Let’s face it, the new swimming suits have helped demolish world records at a record pace (no pun intended).
By comparison, the average age of Track and Field World Record was 8 years 11 months for men and 14 years 9 months for women.
With a lot of women world records out of reach (honestly, who’s going to break Flo-Jo’s 10.49?), it’s no wonder the pole vault gathers so much attention. Pamela Jelimo is creating a new interest in the women’s 800 meters as she appears to be the only one capable of breaking the world record.
The problem is the average Track and Field audience only wants to see world records or Usain Bolt, just like the high scoring offence of American Football and Basketball. They want to see action! Hockey and Baseball has gained more popularity with the increase number of scoring (whether by rule changes or performance enhancing drugs)
That’s why Soccer (or Football to the rest of the world) will never take off in North America, David Beckem or no David Beckem.
What has been done to help Track and Field World Records?
Let’s take a quick look.
Changes in Track and Field… for Better or Worse
FAT timing – this made times slower as you have to add 0.24 to a hand time
Javelin – made shorter, thus throwers are chasing a ghost record. Eventually, they will catch up, and then what? Shorten it again to a toothpick?
Harder Tracks – Tracks are harder (and faster) with the Atlanta 1996 Olympics being one of the hardest tracks known at the time. The track no longer exists as it was torn down to become the current baseball stadium for the Atlanta Braves.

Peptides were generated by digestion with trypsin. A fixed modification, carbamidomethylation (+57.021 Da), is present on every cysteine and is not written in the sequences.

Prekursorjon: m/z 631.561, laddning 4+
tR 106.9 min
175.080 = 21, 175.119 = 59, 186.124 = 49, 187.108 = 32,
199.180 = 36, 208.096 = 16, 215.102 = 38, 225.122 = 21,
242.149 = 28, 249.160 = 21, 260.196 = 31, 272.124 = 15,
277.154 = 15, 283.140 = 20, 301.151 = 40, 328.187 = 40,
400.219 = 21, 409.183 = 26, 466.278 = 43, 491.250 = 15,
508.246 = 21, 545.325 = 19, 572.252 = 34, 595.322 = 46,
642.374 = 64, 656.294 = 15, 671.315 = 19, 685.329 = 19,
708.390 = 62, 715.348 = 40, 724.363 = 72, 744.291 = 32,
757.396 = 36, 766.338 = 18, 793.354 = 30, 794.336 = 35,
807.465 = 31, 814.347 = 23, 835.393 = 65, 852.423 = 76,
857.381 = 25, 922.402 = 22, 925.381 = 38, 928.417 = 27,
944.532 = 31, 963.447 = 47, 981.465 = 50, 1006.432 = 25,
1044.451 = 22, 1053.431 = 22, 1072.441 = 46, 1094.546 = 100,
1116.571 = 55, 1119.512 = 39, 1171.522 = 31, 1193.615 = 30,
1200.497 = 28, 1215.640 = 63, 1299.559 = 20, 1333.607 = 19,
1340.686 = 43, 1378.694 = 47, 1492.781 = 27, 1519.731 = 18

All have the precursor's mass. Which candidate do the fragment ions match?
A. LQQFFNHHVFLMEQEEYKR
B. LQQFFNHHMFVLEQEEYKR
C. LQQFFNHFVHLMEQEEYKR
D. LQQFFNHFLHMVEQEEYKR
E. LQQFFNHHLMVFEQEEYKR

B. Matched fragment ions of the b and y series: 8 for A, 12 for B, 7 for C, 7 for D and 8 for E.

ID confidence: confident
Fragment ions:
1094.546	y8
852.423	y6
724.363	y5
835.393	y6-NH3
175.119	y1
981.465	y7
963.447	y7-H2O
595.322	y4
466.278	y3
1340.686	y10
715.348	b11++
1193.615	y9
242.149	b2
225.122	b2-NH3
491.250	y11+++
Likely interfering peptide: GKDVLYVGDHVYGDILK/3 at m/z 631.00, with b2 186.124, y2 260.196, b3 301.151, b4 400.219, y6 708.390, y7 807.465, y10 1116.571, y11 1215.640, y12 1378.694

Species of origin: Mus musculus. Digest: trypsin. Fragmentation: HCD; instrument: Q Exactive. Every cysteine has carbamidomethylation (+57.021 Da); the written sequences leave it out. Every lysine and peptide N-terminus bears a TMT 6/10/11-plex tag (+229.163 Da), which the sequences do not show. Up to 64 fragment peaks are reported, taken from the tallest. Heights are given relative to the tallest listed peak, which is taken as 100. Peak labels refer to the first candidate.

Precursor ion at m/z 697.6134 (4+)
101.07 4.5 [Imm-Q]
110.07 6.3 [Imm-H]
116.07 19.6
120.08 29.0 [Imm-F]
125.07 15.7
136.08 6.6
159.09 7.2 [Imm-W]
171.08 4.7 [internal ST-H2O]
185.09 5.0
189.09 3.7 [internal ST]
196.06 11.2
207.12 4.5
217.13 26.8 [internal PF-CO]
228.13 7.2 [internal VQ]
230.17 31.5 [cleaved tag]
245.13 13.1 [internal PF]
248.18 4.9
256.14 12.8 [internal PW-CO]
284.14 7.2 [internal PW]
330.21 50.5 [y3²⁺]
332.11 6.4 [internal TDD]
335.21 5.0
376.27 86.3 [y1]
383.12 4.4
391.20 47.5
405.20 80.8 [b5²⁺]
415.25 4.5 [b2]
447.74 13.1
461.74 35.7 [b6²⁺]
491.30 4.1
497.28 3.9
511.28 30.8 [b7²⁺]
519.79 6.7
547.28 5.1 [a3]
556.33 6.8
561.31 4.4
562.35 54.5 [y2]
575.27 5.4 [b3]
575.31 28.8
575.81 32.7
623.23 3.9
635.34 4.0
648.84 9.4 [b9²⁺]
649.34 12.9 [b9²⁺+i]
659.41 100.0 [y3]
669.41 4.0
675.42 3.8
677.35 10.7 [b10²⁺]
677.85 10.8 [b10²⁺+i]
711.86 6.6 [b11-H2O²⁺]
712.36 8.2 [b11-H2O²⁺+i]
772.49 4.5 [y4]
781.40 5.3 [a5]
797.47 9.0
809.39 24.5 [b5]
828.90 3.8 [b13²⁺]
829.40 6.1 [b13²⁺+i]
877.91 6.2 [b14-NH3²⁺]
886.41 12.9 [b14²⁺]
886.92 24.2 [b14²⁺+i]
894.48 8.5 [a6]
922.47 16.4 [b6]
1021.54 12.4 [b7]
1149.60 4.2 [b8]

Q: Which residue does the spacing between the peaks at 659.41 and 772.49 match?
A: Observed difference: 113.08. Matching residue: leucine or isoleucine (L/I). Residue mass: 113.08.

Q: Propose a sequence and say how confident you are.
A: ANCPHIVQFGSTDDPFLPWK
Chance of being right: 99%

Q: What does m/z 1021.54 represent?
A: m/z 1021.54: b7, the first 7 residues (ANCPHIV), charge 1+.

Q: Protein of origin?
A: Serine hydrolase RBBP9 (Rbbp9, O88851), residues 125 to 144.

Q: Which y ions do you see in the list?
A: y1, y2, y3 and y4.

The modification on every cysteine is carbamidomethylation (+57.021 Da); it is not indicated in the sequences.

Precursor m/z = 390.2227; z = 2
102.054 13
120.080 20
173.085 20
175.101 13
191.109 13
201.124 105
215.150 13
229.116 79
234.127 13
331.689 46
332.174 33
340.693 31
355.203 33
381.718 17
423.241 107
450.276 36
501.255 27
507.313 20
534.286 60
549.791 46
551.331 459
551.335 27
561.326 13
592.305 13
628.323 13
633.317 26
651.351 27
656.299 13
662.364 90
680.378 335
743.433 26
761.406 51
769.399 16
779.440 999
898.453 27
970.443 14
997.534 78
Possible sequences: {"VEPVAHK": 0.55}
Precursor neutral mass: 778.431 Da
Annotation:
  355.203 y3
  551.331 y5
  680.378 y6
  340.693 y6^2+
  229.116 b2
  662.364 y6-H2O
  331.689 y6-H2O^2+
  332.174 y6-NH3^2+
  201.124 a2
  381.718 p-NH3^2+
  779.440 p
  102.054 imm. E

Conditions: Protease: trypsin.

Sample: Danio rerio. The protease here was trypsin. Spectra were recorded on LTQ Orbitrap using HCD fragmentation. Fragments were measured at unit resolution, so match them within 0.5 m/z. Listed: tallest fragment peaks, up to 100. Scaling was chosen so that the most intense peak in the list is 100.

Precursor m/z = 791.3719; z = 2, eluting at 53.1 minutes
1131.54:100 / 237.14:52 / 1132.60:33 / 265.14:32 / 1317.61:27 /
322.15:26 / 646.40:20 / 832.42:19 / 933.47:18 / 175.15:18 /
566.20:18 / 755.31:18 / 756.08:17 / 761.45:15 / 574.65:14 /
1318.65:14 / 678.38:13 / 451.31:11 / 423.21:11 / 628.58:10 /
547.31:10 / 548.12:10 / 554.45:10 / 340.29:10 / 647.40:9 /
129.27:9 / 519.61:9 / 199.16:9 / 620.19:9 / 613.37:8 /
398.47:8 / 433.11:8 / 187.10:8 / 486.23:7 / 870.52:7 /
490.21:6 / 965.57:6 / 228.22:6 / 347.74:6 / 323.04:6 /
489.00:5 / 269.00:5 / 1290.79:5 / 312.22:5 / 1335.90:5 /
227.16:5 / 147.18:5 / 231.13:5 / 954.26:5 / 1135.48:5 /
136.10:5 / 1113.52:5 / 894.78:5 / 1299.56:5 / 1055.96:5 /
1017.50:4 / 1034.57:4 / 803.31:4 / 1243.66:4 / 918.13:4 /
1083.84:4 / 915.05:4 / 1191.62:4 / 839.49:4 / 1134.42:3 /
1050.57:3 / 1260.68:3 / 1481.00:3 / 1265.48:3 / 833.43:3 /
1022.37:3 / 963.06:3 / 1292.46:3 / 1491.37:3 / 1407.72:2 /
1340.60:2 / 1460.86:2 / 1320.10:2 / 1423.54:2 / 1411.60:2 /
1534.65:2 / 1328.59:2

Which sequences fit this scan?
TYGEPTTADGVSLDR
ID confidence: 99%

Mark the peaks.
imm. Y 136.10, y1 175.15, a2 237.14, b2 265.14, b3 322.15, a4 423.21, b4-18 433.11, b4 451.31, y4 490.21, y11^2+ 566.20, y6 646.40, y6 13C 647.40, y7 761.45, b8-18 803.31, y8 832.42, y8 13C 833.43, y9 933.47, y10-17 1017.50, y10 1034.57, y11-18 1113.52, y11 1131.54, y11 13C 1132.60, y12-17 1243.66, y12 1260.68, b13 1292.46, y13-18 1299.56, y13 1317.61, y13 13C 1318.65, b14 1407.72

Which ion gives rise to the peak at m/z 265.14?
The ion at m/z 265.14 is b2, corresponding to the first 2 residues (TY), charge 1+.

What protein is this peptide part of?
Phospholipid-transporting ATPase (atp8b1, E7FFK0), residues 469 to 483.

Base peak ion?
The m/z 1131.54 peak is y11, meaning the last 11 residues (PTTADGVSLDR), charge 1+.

Starting Blocks – sensors to detect reaction times faster than 0.100 are disqualified, speakers are installed to ensure a fair start (or use a silent gun), and the high blocks that prevent your heel from giving a calf stretch reflex. We’ve come a long way with starting blocks.
Hammer Throw – eventually, we’ll need to contest this event outside the main stadium, or someone will get seriously hurt! You might as well as the Javelin to it.
10,000 meter Track – Water stations have been added during hot ambient temperatures.
Steeplechase – spectators like to watch the water jump for all the splashes, but now some of the Kenyans and Ethiopians are hurdling the water jump to stay dry! That’s 12 feet of clearance! Amazing leg strength, if you ask me.
Lane 9 – since 8 athletes advance to the Finals in major meets, it is not uncommon to see Lanes 2 through 9 being used. This helps with a greater curvature and thus a faster time. Nobody likes Lane 1 for the 200m. I’ll take Lane 8 any day for a 200 meters.
Shot Put – the change from glide to spin seems to help, and is becoming more popular, but the current WR still used the old technique. Check out the shot put world record form the Complete Videos of Track and Field World Records.
Pole Vault – Materials have changed over the years to provide a slingshot effect.
High Jump – Brill Bend. Fosbury Flop. 1968. Enough said.
Foam Mattress – No doubt, the High Jump and Pole Vault both benefited with a safer landing area. And yes, Dick Fosbury started flopping into a sand pit head first! He landed on his shoulders, and rolled.
Did I miss any?